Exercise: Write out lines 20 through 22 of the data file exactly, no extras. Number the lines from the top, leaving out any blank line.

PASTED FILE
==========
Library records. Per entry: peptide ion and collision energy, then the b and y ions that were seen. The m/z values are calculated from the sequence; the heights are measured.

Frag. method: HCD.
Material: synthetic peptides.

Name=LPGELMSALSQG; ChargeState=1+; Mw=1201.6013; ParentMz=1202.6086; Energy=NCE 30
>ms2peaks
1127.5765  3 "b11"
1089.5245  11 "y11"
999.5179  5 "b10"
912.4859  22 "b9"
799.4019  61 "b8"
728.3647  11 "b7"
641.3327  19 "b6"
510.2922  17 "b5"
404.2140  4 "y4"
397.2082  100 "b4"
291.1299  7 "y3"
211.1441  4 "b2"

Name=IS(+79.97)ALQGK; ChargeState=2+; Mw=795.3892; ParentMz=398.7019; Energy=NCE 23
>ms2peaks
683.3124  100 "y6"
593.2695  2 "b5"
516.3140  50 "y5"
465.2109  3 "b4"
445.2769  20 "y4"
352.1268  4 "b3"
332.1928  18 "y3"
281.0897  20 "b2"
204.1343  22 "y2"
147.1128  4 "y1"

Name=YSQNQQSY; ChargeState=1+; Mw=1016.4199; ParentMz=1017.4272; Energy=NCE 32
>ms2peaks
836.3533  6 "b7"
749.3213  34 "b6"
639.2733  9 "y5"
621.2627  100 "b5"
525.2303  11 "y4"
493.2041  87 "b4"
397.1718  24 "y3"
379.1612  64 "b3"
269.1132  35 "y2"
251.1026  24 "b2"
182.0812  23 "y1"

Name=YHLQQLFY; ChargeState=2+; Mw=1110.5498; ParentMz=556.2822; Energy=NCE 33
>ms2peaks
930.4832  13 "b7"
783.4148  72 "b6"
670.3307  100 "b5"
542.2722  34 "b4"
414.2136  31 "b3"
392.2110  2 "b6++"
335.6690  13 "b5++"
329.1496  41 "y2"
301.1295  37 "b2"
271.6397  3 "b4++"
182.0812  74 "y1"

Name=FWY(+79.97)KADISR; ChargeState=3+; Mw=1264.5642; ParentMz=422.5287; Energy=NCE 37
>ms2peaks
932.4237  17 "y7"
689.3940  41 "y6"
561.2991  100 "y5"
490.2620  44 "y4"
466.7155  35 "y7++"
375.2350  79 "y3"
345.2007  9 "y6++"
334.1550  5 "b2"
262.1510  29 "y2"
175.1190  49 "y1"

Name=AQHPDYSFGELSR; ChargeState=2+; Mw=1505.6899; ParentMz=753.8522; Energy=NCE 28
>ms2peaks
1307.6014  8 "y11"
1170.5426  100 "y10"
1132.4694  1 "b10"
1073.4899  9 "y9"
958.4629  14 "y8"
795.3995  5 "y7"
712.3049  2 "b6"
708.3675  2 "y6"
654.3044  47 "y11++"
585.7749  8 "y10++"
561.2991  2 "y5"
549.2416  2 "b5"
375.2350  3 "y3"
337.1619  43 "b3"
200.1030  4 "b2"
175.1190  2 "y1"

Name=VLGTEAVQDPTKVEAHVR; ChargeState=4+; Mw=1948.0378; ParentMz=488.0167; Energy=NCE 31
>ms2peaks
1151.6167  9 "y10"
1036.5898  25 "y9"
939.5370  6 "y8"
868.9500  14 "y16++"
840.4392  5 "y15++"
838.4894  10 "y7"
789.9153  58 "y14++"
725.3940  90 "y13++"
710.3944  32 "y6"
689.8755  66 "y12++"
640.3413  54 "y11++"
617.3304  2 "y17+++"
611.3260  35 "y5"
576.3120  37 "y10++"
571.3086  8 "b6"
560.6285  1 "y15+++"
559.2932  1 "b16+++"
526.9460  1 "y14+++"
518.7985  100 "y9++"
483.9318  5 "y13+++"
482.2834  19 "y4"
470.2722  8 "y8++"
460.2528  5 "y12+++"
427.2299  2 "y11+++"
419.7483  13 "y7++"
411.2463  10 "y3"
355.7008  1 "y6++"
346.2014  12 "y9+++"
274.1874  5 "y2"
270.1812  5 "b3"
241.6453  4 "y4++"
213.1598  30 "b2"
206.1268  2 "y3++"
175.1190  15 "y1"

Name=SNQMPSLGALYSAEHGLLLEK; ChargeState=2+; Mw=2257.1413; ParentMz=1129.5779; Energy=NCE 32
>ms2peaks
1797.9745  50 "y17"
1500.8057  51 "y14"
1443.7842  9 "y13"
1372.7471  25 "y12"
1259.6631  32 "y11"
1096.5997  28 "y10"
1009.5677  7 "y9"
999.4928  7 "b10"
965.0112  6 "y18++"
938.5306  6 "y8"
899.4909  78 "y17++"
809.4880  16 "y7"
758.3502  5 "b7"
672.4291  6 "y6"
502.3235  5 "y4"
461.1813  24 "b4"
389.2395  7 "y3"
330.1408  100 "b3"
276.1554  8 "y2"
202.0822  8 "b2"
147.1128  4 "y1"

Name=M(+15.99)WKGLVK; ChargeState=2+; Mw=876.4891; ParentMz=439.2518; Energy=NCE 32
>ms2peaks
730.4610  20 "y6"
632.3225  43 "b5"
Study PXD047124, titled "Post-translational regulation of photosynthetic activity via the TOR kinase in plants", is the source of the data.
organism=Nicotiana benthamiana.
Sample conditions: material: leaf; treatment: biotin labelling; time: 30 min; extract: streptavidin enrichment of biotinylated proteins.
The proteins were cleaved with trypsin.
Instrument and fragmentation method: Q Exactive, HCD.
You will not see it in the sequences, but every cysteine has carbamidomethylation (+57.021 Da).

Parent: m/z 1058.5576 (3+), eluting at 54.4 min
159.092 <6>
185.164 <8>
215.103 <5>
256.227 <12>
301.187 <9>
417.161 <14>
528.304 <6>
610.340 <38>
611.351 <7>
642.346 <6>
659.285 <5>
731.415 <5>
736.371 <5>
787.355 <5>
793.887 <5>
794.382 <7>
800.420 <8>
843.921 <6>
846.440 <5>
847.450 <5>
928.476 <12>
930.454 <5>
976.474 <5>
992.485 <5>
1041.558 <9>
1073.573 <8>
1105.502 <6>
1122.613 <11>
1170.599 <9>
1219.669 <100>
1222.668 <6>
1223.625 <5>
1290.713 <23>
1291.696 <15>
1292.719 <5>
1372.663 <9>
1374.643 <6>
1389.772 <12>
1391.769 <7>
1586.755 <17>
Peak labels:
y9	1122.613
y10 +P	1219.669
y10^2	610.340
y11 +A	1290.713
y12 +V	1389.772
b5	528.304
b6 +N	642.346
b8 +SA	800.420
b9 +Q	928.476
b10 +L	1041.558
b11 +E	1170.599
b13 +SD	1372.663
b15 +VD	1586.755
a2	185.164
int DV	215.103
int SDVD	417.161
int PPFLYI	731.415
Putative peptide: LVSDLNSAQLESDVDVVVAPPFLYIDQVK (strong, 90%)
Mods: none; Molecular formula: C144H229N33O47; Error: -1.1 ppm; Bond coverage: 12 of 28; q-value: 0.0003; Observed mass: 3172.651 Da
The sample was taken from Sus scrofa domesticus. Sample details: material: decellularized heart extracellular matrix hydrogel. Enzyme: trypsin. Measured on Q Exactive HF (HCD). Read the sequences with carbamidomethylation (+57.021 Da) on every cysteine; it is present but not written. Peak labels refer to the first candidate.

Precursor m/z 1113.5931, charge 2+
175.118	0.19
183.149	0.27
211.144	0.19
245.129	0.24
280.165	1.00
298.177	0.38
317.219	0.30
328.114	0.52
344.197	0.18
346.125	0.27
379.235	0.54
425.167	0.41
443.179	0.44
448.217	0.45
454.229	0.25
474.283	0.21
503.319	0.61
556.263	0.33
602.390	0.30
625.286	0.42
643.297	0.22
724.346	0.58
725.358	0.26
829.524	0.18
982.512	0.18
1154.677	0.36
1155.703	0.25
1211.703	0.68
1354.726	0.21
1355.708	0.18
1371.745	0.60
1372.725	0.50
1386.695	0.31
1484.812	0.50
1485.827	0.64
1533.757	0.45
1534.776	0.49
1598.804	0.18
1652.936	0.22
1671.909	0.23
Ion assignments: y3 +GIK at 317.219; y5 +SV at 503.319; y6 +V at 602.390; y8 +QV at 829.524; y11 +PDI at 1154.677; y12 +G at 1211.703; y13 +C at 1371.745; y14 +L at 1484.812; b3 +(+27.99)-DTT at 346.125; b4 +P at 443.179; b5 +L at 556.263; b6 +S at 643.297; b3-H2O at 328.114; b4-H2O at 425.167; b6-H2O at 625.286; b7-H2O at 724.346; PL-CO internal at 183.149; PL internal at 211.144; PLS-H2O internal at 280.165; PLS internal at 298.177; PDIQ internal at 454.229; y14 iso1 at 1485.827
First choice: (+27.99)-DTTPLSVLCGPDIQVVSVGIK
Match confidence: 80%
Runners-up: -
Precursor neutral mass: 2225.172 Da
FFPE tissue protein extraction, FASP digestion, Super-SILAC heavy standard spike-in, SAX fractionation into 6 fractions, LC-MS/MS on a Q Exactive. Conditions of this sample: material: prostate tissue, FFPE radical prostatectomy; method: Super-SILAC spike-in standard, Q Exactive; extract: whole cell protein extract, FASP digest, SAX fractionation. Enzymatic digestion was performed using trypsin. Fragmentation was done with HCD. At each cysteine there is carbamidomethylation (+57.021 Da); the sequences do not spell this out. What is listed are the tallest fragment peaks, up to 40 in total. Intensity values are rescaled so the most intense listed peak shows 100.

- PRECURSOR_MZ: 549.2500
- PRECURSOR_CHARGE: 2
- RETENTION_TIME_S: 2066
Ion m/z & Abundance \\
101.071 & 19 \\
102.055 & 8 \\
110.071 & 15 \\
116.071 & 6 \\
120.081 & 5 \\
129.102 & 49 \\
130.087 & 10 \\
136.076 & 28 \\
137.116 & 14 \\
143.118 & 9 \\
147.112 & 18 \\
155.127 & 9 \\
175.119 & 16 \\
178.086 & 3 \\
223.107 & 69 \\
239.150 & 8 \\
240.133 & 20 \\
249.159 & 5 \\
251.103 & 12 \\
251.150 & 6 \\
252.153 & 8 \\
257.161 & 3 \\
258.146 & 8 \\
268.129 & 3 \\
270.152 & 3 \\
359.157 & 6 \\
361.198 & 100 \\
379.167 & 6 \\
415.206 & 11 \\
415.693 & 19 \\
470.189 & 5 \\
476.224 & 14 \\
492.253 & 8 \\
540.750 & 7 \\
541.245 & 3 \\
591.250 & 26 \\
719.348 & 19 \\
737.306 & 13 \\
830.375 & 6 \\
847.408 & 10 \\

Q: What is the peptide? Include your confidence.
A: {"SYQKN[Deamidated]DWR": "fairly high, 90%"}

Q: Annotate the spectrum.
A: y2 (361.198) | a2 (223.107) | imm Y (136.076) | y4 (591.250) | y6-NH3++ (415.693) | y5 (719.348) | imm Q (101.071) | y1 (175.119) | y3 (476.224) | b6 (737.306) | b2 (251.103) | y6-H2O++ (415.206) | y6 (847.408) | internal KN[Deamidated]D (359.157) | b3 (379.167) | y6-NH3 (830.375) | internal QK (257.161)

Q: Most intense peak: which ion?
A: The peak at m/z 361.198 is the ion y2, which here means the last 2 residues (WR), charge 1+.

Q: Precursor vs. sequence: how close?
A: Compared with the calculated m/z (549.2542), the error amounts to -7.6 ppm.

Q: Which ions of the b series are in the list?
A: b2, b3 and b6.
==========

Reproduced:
683.3124  100 "y6"
593.2695  2 "b5"
516.3140  50 "y5"